Which Furnaces Are The Most Efficient?

Which Furnaces Are The Most Efficient?

Have you ever wondered how much energy your furnace is using? Furnace efficiency is also known as AFUE, which stands for Annual Fuel Utilization Efficiency and refers to the amount of fuel the furnace consumes to provide heat for your home. Think of it as being comparable to gas mileage for cars—the higher the AFUE, the higher the "gas mileage." In this post, Kennon Heating & Air Conditioning discusses the different types of furnaces and how energy efficient they are.

What You Need to Know About Furnace Efficiency

There are many variables that can contribute to furnace efficiency, such as leaking ductwork, gas pressure and elevation. This is why proper installation by a licensed contractor is so important—installing a furnace incorrectly can cause loss of efficiency.

Since electrical consumption among furnaces is low—comparable to a ceiling fan, it is not a factor for gas furnaces since most furnaces use about the same amount. Instead, the most common way efficiency is referenced in the HVAC industry is by percentage—the percentage of gas that is converted into heat and delivered to the living space. So, if you have an 80% furnace, then 80% of the gas is converted to heat; the rest is sent out the flue as waste.

Main Efficiency Categories

Typical home furnaces can be put into three main efficiency categories: 60%, 80% and 90%. Federal regulations dictate the minimum efficiencies that can be installed in your area. Heating and air conditioning companies in Georgia are allowed to install a minimum efficiency of 80%, but your local heating and air conditioning company can tell you what is available for your region.

  • 60% AFUE Furnaces - The 60% (the least efficient) group is known as natural draft furnaces, which are generally over 20 years old. Luckily, they are no longer manufactured. The 60% furnace is a dinosaur, and they’re quickly being replaced with higher-efficiency furnaces. These furnaces have a standing pilot light that constantly burns, using up gas every day of the year. This is a problem with the 60% furnace—not only do you have gas burning all of the time, you also worry about the pilot light going out. If you currently own one of these furnaces, you could greatly benefit from upgrading to a high-efficiency furnace. You could save as much as 37% on your gas consumption by replacing a 60% furnace!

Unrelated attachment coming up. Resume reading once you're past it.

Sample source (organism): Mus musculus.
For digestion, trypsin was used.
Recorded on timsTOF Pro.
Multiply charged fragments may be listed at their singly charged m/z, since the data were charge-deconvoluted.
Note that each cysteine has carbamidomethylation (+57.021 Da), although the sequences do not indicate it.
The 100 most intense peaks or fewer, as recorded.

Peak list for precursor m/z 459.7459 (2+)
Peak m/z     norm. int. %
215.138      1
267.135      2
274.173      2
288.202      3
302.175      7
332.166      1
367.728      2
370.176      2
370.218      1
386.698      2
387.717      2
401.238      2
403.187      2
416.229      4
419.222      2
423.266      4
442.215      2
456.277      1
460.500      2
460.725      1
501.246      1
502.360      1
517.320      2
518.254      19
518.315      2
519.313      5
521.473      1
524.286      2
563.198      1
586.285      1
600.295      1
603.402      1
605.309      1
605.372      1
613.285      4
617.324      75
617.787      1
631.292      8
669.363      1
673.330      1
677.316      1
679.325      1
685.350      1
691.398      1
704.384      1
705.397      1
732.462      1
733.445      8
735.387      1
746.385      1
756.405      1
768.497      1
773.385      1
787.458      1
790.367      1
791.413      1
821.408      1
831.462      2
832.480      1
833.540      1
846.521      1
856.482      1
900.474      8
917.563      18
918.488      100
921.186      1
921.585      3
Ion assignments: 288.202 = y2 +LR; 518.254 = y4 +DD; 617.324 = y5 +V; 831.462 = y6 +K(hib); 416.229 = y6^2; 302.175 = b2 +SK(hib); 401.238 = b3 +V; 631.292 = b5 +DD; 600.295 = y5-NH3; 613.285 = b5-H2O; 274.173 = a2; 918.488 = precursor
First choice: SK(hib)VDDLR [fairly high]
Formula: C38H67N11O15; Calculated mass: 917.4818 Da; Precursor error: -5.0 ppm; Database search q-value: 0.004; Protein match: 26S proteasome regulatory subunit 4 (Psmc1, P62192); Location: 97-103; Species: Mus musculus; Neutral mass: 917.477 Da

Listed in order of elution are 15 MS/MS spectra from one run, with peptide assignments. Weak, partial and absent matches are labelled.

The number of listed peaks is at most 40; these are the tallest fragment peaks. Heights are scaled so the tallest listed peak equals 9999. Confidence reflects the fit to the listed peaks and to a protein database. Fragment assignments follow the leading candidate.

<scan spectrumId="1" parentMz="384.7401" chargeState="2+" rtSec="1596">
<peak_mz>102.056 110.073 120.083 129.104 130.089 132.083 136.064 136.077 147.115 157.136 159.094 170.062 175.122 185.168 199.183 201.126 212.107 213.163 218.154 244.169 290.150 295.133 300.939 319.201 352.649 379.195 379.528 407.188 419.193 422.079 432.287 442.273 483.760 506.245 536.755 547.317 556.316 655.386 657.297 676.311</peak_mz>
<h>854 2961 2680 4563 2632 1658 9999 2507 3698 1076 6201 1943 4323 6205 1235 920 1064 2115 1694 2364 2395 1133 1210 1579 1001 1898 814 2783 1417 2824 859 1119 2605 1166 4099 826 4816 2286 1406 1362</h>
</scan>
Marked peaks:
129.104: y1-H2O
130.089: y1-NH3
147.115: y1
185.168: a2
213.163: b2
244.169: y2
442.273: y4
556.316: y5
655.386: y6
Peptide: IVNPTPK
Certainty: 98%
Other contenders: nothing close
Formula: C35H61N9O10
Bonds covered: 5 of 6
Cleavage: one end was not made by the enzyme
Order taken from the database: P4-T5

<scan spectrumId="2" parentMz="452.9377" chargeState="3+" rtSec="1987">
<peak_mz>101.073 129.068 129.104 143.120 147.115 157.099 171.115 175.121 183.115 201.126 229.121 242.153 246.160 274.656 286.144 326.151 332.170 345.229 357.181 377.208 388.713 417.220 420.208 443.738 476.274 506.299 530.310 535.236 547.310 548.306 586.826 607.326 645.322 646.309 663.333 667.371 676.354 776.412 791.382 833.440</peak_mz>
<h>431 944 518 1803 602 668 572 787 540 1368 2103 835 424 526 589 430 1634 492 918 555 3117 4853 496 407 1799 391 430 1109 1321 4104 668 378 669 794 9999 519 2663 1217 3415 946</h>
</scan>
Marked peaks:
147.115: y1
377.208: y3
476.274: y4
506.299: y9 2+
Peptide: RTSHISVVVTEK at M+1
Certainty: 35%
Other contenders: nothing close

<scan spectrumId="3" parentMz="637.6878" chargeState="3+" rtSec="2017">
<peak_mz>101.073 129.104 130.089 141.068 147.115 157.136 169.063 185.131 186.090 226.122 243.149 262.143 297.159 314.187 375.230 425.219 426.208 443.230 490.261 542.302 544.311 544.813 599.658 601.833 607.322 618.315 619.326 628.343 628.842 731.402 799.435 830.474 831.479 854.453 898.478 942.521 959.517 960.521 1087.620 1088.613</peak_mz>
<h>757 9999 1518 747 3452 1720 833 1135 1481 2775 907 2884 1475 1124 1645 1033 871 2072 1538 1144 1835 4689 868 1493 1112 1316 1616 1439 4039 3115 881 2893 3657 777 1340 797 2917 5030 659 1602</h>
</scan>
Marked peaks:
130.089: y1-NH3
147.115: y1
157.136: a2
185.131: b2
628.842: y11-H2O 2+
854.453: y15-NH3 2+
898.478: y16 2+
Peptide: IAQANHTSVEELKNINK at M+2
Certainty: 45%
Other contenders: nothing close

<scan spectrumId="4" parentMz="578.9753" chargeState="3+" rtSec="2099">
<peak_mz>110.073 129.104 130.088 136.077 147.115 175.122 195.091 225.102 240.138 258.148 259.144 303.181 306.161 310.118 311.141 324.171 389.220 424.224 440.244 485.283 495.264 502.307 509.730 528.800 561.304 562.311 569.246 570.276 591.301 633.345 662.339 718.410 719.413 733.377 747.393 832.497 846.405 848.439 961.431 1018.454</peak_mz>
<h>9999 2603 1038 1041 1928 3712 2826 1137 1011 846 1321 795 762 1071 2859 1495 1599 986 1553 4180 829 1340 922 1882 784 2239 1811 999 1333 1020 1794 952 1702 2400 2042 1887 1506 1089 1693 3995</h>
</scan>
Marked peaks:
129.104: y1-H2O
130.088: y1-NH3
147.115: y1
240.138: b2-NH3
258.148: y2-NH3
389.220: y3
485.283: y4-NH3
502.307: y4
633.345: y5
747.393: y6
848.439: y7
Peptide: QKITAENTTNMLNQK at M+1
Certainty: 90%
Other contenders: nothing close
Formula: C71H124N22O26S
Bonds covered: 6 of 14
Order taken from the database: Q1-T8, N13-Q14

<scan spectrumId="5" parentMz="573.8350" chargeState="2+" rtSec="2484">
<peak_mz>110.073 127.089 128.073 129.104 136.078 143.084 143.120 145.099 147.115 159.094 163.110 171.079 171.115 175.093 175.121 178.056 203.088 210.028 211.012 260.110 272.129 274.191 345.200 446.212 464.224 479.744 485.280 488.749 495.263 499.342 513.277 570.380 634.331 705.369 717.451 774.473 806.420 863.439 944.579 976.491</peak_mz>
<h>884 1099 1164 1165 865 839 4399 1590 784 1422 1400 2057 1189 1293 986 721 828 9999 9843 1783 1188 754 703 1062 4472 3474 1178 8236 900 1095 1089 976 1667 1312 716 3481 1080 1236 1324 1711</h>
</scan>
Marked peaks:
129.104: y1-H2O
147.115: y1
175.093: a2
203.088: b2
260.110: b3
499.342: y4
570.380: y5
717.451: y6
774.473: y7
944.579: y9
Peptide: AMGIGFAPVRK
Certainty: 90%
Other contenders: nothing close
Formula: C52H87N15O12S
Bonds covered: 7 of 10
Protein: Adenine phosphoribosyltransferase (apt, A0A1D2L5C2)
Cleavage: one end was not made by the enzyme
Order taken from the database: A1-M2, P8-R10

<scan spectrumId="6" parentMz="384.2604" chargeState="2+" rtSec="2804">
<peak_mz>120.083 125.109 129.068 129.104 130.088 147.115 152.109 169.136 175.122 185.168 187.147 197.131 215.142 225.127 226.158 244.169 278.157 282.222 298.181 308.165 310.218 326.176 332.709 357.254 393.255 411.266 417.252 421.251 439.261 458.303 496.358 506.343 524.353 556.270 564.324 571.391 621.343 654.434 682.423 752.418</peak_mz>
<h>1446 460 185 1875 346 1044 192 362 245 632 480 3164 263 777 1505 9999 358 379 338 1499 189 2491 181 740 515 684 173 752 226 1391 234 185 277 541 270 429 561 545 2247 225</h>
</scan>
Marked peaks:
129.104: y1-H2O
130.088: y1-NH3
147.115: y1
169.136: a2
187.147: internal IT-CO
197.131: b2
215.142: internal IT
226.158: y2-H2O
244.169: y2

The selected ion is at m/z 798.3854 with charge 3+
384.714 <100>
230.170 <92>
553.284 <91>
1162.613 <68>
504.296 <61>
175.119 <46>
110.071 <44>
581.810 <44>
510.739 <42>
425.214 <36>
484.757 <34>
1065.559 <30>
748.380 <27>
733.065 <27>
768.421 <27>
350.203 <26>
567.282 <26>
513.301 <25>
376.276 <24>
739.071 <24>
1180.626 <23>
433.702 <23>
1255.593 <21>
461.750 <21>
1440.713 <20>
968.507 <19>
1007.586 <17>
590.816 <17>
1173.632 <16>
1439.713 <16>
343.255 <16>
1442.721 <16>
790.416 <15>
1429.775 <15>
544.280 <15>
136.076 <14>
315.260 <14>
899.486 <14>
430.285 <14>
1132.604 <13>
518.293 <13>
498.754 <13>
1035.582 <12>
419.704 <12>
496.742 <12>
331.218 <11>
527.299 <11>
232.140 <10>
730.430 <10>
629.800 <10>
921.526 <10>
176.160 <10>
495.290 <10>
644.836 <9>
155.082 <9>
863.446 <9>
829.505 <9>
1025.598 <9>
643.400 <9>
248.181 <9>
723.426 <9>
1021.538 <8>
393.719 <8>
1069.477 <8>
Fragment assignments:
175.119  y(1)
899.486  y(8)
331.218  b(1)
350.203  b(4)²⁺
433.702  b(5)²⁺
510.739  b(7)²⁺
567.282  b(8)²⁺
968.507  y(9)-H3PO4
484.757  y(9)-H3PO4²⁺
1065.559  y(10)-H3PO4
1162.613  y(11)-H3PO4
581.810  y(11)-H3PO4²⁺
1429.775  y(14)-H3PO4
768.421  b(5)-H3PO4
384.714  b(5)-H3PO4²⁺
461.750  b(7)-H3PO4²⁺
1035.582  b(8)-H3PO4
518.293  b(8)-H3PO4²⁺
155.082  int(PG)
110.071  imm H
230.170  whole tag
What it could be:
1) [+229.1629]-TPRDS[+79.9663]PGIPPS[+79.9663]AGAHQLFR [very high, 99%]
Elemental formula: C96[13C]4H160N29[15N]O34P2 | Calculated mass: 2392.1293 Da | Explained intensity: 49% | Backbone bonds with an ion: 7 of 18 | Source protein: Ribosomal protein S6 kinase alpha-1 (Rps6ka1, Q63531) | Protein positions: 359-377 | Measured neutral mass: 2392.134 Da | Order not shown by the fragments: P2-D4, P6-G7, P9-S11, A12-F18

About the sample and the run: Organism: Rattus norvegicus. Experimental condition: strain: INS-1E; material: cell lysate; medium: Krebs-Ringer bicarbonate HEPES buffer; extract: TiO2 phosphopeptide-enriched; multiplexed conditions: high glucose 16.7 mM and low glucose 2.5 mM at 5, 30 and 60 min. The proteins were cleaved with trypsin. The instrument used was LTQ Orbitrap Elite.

• 80% AFUE Furnaces - The most common furnace in homes is the 80% furnace, a mid-efficiency furnace. This furnace can often be identified by the type of flue pipe and by the presence of an induced draft motor, which expels the exhaust fumes from the furnace. The 80% furnace has a metal flue pipe instead of a PVC flue pipe because the heat loss through the exhaust is about 20%, so the flue gets very hot to the touch.
  • 90% AFUE Furnaces - The 90% plus is the last furnace group, and can include furnaces with 90%, 92%, 95%, and 98% efficiencies. They’re also called condensing furnaces because they expel water. They shouldn’t be confused with geothermal units or water source heat pumps, which are entirely different units. The water comes from the condensation of the gas fumes in the secondary heat exchanger. Unlike other furnaces, condensing furnaces have two heat exchangers. The first heat exchanger absorbs heat from the gas exhaust, and the exhaust goes through a second heat exchanger where it is cooled again. The hot gas exhaust cools down so much that condensate is released. The water is generally diverted to a pump or drain outside the home. These furnaces are the most efficient, and some only waste a few percentage points of heat. A correctly installed 95% furnace will turn 95% of the gas put into the furnace into heat and will waste only 5%, maximizing your heating energy savings.

The Importance of Professional Installation

With all of the variables and options today, the most important part of selecting a furnace is the care and attention that is put into the installation of the unit. To ensure you get the most out of a furnace, be sure to use a licensed and insured heating and air conditioning contractor. Consumers can check with the licensing board to verify a contractor’s license status. The heating and air contractor can show you a current certificate of liability to prove they are insured.

Use the Lennox Savings Calculator to see how much you could save!

Call Kennon Heating & Air Conditioning at (678) 820-5230 today or contact us online to schedule a furnace installation service in Gainesville!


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